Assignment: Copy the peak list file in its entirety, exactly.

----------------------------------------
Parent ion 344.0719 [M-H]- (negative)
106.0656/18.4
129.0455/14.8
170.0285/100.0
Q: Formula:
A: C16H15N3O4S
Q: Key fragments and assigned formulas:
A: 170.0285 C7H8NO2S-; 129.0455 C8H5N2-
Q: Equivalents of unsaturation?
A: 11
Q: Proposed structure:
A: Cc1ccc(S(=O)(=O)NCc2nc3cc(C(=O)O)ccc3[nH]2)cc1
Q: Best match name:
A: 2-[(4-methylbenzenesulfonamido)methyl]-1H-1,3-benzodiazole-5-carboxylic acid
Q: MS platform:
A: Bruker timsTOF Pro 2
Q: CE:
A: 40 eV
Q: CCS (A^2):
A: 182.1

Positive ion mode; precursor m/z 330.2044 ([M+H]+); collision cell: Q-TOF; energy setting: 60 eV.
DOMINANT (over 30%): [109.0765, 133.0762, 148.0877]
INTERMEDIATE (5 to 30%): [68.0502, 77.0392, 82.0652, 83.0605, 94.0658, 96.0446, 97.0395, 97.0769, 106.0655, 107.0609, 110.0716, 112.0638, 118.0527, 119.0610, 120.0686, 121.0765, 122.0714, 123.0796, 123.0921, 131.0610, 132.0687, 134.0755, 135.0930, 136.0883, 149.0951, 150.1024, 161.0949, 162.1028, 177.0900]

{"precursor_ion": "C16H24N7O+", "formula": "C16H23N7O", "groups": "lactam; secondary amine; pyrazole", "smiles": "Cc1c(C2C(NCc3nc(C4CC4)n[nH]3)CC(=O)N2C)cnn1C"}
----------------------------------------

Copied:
Parent ion 344.0719 [M-H]- (negative)
106.0656/18.4
129.0455/14.8
170.0285/100.0
Q: Formula:
A: C16H15N3O4S
Q: Key fragments and assigned formulas:
A: 170.0285 C7H8NO2S-; 129.0455 C8H5N2-
Q: Equivalents of unsaturation?
A: 11
Q: Proposed structure:
A: Cc1ccc(S(=O)(=O)NCc2nc3cc(C(=O)O)ccc3[nH]2)cc1
Q: Best match name:
A: 2-[(4-methylbenzenesulfonamido)methyl]-1H-1,3-benzodiazole-5-carboxylic acid
Q: MS platform:
A: Bruker timsTOF Pro 2
Q: CE:
A: 40 eV
Q: CCS (A^2):
A: 182.1

Positive ion mode; precursor m/z 330.2044 ([M+H]+); collision cell: Q-TOF; energy setting: 60 eV.
DOMINANT (over 30%): [109.0765, 133.0762, 148.0877]
INTERMEDIATE (5 to 30%): [68.0502, 77.0392, 82.0652, 83.0605, 94.0658, 96.0446, 97.0395, 97.0769, 106.0655, 107.0609, 110.0716, 112.0638, 118.0527, 119.0610, 120.0686, 121.0765, 122.0714, 123.0796, 123.0921, 131.0610, 132.0687, 134.0755, 135.0930, 136.0883, 149.0951, 150.1024, 161.0949, 162.1028, 177.0900]

{"precursor_ion": "C16H24N7O+", "formula": "C16H23N7O", "groups": "lactam; secondary amine; pyrazole", "smiles": "Cc1c(C2C(NCc3nc(C4CC4)n[nH]3)CC(=O)N2C)cnn1C"}